“They want £1,000 by the end of the day. Or they’ll SUE.”
That’s what my client yelled at me down the phone.
A call that also gave me a priceless lesson on COMPLIANCE.
This call took place over 10 years ago…
…back when I’d just got started in copywriting, and thought I could rewrite the rulebook.
An attitude that quickly cost me.
As I’m prone to do, I’d developed a technique for jazzing up press releases where I’d crowbar hot topics into the lead.
I guess you could call it ‘newsjacking’ (Seth Godin, you’re welcome).
But my ‘newsjacking’ method backfired spectacularly when I used a story of ALLEGED food poisoning (it turned out to be a shellfish virus) at a Michelin starred restaurant to promote a new range of hygienic kitchen shelving.
Well, you can guess what happened.
The Michelin restaurant’s owner (who happens to be a celebrity TV chef) got his lawyers to send my client an email demanding compensation and an apology published by the end of the day.
This was my first and ONLY dalliance with lawyers (touch wood).
People I quickly discovered have a ruthless knack for flipping the intention behind your words.
The good news is I only had to pay £1,000 and the case got closed.
The even BETTER news is it gave me the fright I needed to tighten up my legal game.
Ever since, I’ve pushed back whenever I’ve been asked to make dodgy claims that can springboard both me and my client into legal hot water.
Whether it’s inventing testimonials…
blatantly attacking competitors…
quoting celebrities without their consent…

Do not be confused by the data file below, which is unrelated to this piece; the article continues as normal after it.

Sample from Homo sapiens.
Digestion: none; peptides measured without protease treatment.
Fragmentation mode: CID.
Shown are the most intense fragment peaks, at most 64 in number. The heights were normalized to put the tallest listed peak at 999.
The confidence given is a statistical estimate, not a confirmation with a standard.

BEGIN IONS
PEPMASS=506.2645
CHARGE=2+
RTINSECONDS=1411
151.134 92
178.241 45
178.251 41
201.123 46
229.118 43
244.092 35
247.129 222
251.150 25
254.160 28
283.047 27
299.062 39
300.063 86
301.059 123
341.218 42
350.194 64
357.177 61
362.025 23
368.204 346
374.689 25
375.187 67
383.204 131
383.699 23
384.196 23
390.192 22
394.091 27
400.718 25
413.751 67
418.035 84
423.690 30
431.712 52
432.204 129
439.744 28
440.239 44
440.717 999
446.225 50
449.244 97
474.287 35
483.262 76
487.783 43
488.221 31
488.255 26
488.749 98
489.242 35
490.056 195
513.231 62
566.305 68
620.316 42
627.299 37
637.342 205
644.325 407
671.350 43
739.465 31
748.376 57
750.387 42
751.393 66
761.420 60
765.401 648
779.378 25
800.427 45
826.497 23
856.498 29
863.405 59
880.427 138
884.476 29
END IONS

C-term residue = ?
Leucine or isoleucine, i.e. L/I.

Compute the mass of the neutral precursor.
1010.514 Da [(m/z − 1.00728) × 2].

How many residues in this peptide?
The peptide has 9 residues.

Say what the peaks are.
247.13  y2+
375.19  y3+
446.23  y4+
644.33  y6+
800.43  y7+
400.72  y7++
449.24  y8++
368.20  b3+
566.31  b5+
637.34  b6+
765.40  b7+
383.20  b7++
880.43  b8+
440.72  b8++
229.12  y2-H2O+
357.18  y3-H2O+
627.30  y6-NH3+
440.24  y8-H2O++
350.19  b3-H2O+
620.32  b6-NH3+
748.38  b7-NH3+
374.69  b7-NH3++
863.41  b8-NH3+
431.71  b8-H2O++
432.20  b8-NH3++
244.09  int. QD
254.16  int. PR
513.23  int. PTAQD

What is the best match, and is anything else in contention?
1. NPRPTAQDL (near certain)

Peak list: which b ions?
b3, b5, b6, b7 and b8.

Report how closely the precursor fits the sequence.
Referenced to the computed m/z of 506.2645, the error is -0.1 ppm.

or making ingredient claims based on weak science…
…to this day, ANY claims on legal shaky ground trigger memories of THAT phone call, and a looming TERROR I never want to feel again.
Sure, some clients think I’m a party pooper, and should just chill the heck out.
But I know they’d be MUCH LESS impressed if I agreed to making outrageous claims that get the Alphabet agencies knocking.
Well, this is exactly what’s happened to the biggest publisher in our industry.
A publisher you’d think would have the most stringent compliance lawyers in the land.
But it seems a few memos got lost, because they’re now getting hammered by the FTC for extreme claims like these:
– A simple and scientifically proven protocol that can permanently cure type 2 diabetes in 28 days, without any changes in diet or exercise and with a “100 percent success rate.”
– An hour-long video that claims the “hidden cause” of type 2 diabetes is Non-Ionizing Radiation (NIR) exposure from everyday electronic devices like computers, televisions, and cell phones.
I can imagine their offices are in meltdown right now.
They must be losing their minds thinking about all the risque claims they’ve made over the years.. claims the folks at the FTC are no doubt printing off and compiling into a drawstring file.
Sadly, this isn’t an isolated incident.
Supplements and natural health publishers get slapped all the time for non-complient claims (and not just on Facebook, where it’s par for ths course).
But a lot of the time it’s down to lack of awareness and thinking, cause it’s advertising, they can get out of jail with the ‘puffery’ card.
So about a year ago, to help my natural health clients get to grips with what’s allowed (and brush up my knowledge at the same time) I created my ‘FTC Supplement Guidelines – Turn a Minefield into a Trust Tree‘.
It outlines what you can and can’t say in an easier to understand way than the legalese jargon you’ve got to wade through on the FTC’s website.
Even better, it outlines how compliance can be turned into a marketing advantage when you use it to build rapport and trust.
So if you’re writing offers in natural health for clients, check it out.
It may save them and YOU a ton of money.
Even better, it will avoid a phone call that risks giving you a heart attack.